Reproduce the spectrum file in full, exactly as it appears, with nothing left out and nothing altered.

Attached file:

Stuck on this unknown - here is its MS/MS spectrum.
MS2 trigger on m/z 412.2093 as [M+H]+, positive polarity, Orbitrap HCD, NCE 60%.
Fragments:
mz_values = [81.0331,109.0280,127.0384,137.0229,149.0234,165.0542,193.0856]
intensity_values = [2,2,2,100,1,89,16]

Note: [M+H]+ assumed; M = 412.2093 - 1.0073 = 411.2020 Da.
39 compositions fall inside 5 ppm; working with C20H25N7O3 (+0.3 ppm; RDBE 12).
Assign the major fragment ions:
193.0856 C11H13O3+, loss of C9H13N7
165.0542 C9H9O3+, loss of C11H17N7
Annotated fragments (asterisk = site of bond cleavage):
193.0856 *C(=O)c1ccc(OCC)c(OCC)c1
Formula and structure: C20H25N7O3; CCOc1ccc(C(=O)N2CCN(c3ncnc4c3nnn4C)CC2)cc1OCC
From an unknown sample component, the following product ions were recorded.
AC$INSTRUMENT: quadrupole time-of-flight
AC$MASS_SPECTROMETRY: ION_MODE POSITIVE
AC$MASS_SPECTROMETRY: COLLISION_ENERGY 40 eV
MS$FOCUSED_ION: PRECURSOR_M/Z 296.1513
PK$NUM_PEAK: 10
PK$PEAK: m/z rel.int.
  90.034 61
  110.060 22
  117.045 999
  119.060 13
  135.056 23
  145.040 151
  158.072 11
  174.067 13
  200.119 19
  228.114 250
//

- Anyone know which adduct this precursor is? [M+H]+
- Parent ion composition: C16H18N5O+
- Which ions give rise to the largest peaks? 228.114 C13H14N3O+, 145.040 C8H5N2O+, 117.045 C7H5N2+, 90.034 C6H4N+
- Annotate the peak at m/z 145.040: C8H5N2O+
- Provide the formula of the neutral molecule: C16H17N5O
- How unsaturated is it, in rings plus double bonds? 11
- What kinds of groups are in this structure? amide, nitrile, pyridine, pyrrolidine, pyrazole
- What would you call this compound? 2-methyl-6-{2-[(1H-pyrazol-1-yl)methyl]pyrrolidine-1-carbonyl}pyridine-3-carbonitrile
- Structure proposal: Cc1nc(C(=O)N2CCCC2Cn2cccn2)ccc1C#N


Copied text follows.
Stuck on this unknown - here is its MS/MS spectrum.
MS2 trigger on m/z 412.2093 as [M+H]+, positive polarity, Orbitrap HCD, NCE 60%.
Fragments:
mz_values = [81.0331,109.0280,127.0384,137.0229,149.0234,165.0542,193.0856]
intensity_values = [2,2,2,100,1,89,16]

Note: [M+H]+ assumed; M = 412.2093 - 1.0073 = 411.2020 Da.
39 compositions fall inside 5 ppm; working with C20H25N7O3 (+0.3 ppm; RDBE 12).
Assign the major fragment ions:
193.0856 C11H13O3+, loss of C9H13N7
165.0542 C9H9O3+, loss of C11H17N7
Annotated fragments (asterisk = site of bond cleavage):
193.0856 *C(=O)c1ccc(OCC)c(OCC)c1
Formula and structure: C20H25N7O3; CCOc1ccc(C(=O)N2CCN(c3ncnc4c3nnn4C)CC2)cc1OCC
From an unknown sample component, the following product ions were recorded.
AC$INSTRUMENT: quadrupole time-of-flight
AC$MASS_SPECTROMETRY: ION_MODE POSITIVE
AC$MASS_SPECTROMETRY: COLLISION_ENERGY 40 eV
MS$FOCUSED_ION: PRECURSOR_M/Z 296.1513
PK$NUM_PEAK: 10
PK$PEAK: m/z rel.int.
  90.034 61
  110.060 22
  117.045 999
  119.060 13
  135.056 23
  145.040 151
  158.072 11
  174.067 13
  200.119 19
  228.114 250
//

- Anyone know which adduct this precursor is? [M+H]+
- Parent ion composition: C16H18N5O+
- Which ions give rise to the largest peaks? 228.114 C13H14N3O+, 145.040 C8H5N2O+, 117.045 C7H5N2+, 90.034 C6H4N+
- Annotate the peak at m/z 145.040: C8H5N2O+
- Provide the formula of the neutral molecule: C16H17N5O
- How unsaturated is it, in rings plus double bonds? 11
- What kinds of groups are in this structure? amide, nitrile, pyridine, pyrrolidine, pyrazole
- What would you call this compound? 2-methyl-6-{2-[(1H-pyrazol-1-yl)methyl]pyrrolidine-1-carbonyl}pyridine-3-carbonitrile
- Structure proposal: Cc1nc(C(=O)N2CCCC2Cn2cccn2)ccc1C#N